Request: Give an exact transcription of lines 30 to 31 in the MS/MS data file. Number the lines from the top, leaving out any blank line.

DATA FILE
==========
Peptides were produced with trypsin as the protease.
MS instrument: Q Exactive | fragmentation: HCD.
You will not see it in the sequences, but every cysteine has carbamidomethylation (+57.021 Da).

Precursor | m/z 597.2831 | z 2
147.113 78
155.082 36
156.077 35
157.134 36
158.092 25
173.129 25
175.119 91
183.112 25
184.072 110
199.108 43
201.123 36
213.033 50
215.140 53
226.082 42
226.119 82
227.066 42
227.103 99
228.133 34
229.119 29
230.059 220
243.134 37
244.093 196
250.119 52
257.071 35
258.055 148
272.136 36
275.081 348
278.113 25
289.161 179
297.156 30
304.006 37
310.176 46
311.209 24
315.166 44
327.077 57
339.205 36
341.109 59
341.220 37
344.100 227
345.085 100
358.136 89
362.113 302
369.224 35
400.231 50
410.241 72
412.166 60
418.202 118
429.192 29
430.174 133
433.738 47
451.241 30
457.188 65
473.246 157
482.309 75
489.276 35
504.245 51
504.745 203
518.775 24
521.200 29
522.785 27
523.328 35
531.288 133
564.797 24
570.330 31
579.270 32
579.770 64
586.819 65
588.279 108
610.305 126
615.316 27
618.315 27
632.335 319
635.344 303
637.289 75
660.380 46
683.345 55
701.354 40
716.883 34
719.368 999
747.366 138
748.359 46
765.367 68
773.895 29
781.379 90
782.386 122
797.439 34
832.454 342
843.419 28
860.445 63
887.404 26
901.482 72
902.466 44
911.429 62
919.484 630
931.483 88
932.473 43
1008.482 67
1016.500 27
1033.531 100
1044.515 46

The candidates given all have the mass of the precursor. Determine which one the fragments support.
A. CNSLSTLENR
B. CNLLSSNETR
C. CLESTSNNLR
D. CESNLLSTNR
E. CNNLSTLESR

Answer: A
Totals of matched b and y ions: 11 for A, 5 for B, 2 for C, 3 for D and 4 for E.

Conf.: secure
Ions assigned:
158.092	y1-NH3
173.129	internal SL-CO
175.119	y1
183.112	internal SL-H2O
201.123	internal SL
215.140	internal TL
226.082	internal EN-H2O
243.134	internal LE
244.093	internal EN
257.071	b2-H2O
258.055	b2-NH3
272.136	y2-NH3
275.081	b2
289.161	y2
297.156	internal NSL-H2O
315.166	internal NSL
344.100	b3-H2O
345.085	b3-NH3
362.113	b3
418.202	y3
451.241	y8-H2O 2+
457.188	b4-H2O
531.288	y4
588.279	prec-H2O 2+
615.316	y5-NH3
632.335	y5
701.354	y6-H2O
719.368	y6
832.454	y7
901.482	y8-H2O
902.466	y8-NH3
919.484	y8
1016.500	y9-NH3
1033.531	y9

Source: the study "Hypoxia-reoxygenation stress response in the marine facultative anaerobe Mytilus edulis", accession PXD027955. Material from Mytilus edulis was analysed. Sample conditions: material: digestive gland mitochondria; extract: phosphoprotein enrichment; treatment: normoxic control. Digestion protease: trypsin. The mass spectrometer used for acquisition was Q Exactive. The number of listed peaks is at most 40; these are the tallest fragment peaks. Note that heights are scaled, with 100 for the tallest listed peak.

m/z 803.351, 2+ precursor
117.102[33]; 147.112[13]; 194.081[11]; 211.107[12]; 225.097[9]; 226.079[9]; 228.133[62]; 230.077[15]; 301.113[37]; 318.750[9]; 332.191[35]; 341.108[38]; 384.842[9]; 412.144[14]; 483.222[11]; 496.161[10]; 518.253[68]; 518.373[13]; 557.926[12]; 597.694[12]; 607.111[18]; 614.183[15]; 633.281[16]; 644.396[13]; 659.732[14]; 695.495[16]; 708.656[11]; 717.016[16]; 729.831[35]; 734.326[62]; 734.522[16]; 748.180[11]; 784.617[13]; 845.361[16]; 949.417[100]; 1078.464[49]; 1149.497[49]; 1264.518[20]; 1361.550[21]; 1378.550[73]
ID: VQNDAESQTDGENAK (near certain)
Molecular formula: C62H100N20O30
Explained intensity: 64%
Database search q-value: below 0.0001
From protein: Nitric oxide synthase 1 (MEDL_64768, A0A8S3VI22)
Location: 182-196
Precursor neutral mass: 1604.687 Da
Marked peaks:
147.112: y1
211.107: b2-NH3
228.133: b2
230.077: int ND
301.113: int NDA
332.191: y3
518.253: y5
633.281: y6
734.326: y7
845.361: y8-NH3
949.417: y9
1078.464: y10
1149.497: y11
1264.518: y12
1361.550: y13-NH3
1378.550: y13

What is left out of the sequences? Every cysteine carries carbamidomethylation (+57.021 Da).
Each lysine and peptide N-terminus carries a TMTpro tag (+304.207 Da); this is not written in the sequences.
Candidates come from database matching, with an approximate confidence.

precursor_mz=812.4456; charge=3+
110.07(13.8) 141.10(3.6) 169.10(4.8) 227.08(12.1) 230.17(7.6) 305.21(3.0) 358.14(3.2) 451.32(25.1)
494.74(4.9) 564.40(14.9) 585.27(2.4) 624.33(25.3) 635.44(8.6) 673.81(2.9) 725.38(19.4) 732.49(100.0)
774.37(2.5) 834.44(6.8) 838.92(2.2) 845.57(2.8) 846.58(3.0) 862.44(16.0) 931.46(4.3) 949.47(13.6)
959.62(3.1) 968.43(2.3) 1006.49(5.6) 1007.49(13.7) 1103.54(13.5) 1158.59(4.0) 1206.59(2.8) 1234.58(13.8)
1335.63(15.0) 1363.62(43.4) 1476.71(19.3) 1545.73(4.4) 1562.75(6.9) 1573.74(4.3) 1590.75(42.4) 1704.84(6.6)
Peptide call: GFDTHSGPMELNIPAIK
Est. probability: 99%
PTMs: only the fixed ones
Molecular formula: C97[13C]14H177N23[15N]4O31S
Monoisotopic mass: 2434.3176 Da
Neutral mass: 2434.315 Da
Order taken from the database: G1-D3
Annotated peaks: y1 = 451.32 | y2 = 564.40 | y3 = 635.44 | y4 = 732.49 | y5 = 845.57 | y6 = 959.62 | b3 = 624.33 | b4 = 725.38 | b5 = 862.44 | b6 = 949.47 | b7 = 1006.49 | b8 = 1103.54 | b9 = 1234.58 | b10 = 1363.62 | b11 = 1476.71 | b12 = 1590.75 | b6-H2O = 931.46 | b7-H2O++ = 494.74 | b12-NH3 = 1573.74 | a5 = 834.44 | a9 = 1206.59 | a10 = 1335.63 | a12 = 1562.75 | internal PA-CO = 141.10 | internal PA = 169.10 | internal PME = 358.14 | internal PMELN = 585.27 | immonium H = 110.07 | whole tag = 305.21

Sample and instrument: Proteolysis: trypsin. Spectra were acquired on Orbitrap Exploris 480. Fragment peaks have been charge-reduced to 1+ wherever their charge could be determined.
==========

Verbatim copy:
272.136 36
275.081 348